Feature: Why Planned Parenthood was wrong not to take Tucker Max’s donation

Tucker Max, in theory, seems like the most unlikely candidate to donate to Planned Parenthood. If you’ve read his novels (I have), they seem, at surface value, largely derogatory to women. He’s gotten a reputation for being an “asshole” (which is the term he openly uses to describe himself), but is well-loved by fans anyway — most of whom are female.

Long story short: in a sort of win-win scenario, Max planned to donate $500,000 to Planned Parenthood in Texas which would generate (good) publicity around the time he launched his two newest books, Hilarity Ensues and Sloppy Seconds, and also, of course, generate money for Planned Parenthood. PP was all for it until, at the last minute, they weren’t, and cancelled the donation altogether (with not even a suggestion of an anonymous one).

Based on his reputation alone there’s been some controversy surrounding the whole debacle (most of which has popped up in the last day), and the general consensus seems to be that Planned Parenthood made the right decision to drop Max as a donor. I don’t think they did.

In the interest of full disclosure, I am likely one of the biggest, and most improbable, Tucker Max fans around. If you know me (or, hell, even if you just read this blog and have never met me) you can safely assume I’m a feminist (albeit one still finding her footing). And feminism and Tucker Max seem like polar opposites, but not like the kind that attract. So obviously it’s weird that I adore his writing and find him hilarious (for “feminist” reasons and also because I’m the opposite of a party girl). But I digress. I love the guy, and that’s my bias here. However, I believe my arguments are valid.

Here’s the state of the union in Texas right now: Governor Rick Perry has basically waged a mini-war on family planning, and has deprived institutions like Planned Parenthood of $35 million dollars of federal funding, as well as funding at the local level. They’ve been put in a position where they need to close down clinics — which, for those who are unaware, do more than help women terminate pregnancies. To snag a quote from Ryan Holiday’s article in Forbes:

“Nearly 25% of Tarrant County (Fort Worth) residents lack health insurance, and 15% live below the poverty level… The 2011 legislative session was an especially difficult one for Planned Parenthood in Texas. The Legislature cut family planning funding by more than two-thirds, and now the non-partisan Texas Legislative Budget Board estimates than more than 300,000 Texans will lose access to family planning, cervical cancer screenings, breast health exams and other critical preventative health care services…”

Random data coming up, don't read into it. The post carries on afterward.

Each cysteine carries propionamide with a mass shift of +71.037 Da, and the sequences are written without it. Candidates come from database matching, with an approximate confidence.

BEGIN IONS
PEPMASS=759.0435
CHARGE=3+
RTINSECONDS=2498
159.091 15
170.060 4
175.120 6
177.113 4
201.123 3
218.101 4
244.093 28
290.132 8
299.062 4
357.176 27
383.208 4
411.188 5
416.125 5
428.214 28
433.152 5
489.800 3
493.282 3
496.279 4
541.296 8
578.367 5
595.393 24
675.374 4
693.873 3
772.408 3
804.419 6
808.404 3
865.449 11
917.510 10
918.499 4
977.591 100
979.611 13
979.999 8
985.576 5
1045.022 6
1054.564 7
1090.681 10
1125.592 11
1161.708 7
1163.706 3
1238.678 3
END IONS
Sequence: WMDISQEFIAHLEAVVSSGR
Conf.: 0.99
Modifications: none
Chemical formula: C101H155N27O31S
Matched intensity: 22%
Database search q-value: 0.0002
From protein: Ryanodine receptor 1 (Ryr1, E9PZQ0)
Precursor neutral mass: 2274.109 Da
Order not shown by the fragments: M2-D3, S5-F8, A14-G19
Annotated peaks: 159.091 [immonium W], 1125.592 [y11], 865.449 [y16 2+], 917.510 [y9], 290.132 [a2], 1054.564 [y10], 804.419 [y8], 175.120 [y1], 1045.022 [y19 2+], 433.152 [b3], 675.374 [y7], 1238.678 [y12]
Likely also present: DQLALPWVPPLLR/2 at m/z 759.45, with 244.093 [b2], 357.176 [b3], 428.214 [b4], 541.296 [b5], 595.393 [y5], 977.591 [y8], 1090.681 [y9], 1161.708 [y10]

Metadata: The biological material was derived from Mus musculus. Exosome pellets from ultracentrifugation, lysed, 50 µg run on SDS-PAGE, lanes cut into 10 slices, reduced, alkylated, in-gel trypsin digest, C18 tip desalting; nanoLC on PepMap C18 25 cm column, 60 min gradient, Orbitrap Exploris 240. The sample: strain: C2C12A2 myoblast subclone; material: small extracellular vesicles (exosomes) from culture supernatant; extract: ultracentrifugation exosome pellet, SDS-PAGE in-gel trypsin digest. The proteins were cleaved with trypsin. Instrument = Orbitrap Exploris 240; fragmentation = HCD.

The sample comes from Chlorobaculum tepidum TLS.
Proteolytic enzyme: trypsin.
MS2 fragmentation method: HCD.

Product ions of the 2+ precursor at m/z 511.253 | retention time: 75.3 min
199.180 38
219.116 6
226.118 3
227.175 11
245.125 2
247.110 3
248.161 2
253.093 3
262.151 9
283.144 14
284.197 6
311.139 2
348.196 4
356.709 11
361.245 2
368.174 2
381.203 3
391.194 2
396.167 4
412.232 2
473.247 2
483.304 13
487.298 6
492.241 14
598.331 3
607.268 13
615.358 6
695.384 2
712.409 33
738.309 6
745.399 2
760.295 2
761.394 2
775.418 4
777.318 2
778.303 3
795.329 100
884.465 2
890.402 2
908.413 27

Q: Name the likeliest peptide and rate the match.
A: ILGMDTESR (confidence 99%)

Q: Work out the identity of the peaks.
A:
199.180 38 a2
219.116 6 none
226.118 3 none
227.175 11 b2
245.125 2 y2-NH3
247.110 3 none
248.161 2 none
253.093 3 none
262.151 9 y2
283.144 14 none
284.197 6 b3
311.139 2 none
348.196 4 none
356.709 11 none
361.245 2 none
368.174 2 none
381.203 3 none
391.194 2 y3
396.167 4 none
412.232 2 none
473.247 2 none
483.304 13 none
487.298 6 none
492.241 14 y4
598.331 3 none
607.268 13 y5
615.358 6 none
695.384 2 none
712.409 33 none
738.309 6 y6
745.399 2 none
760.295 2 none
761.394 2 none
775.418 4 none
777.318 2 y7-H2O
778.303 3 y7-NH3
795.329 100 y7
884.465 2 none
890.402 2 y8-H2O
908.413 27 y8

There’s no question they could use the donation.

It only takes a cursory read of Tucker Max’s books to safely say he has acted in a derogatory fashion towards women (probably lots of them). And while I’m not condoning that (though I do get a good laugh at it), it isn’t a justifiable reason to nix him as a donor. Reputation aside, Max is also pro-choice, and a documented advocate for safe sex and regular STD testing — incidentally, three things that Planned Parenthood also advocates for. Yes, he is an asshole. But this donation, above all else, nixes the argument that he is “anti-woman.” (If you’re looking for an example of anti-woman, I’d point you to Texas’s governor, who has deprived the family planning “industry” of the funds it needs, and the candidates in the GOP who are wasting their time debating about women’s reproductive health.)

Aside from that, PP’s refusal of Max’s donation seems to be mostly image-based — meaning that they’re afraid to have a controversial figure “represent” them, lest it offend a certain type of donor. But worrying more about the way Max is publicly perceived, to the point of turning down a donation from him, led to the closing down of clinics in Texas — which, with his donation, could have remained opened. If nothing else, it appears now that PP is more concerned with its image than it is with helping men and women who need it.

The irony, and what I find funniest about this whole debacle, is that it’s clear PP was looking to avoid bad publicity when they turned down Max as a donor; assumedly having him associated with the company would bring them bad press. But isn’t that what they’ve generated for themselves now?

Seems like a lose-lose situation to me.

– Kelsey


Ryan Holiday: “Why Wouldn’t Planned Parenthood Take $500,000?” Forbes.
Tucker Max: “Tying to Donate to Planned Parenthood is Exhausting.” TuckerMax.me 


2 thoughts on “Feature: Why Planned Parenthood was wrong not to take Tucker Max’s donation

  1. While I don’t like Tucker Max at all, and I do think he’s anti-woman, I do agree that Planned Parenthood Dallas should have considered the women who could benefit from the money, and not the consequences of the PR. Though, it’s probably a difficult situation to navigate considering the current political climate. You have given me a lot to consider. Excellent piece.

    • Yeah, I can understand where PP is coming from, in terms of maybe worrying that having Tucker Max associated with them would just be another thing radical Republicans could use to lobby against them (since Max is basically seen as morally depraved). But money is money, and they didn’t have to take a completely pro-Tucker Max stance when accepting the donation.

      Thanks, girly! ❤ Glad you liked it. 😀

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